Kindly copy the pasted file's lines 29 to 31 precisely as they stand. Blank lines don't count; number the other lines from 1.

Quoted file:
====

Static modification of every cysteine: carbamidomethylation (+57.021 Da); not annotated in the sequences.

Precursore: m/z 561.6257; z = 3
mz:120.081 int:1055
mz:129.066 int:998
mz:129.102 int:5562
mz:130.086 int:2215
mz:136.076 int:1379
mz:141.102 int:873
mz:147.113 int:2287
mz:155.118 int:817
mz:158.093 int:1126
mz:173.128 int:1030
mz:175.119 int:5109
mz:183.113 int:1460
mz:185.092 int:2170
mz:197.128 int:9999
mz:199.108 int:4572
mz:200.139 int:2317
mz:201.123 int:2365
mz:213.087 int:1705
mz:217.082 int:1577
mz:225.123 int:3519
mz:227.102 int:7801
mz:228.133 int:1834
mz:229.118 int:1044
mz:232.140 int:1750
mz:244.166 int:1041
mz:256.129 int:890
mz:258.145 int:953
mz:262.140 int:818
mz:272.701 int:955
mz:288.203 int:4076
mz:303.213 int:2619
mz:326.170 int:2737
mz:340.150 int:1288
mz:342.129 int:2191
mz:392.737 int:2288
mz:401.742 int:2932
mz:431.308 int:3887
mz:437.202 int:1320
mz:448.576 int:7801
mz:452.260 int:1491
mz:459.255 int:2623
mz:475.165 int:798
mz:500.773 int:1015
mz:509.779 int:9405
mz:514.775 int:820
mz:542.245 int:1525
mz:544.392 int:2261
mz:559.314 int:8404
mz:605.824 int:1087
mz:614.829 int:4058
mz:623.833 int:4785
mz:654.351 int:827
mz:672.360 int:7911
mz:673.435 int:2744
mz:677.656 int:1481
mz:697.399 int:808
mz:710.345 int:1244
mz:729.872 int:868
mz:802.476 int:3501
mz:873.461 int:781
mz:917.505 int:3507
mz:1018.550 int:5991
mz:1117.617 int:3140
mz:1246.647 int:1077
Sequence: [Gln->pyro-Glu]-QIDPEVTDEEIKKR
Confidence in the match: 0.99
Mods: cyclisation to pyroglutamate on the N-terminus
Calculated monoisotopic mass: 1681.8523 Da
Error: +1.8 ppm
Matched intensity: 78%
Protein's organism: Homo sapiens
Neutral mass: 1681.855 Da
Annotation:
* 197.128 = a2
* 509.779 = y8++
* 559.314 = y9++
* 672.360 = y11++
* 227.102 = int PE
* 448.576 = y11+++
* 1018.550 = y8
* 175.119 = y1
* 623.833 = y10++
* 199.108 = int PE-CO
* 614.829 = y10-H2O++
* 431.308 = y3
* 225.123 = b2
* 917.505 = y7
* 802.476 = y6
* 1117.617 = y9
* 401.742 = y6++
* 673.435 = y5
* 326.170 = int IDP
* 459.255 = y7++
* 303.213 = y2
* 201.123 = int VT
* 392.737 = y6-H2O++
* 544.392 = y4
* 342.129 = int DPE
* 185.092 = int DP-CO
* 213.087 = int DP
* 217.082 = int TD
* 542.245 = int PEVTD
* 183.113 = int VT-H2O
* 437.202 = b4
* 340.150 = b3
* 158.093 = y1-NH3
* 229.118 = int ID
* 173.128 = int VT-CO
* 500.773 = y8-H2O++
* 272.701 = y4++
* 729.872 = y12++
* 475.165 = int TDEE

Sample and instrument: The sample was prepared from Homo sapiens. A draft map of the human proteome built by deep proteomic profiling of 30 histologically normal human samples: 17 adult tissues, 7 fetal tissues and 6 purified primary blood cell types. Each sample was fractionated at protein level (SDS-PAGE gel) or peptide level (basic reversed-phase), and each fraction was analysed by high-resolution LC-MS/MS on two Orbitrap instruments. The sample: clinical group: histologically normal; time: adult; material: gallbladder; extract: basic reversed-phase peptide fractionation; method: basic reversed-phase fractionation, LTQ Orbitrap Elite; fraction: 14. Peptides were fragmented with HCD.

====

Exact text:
mz:258.145 int:953
mz:262.140 int:818
mz:272.701 int:955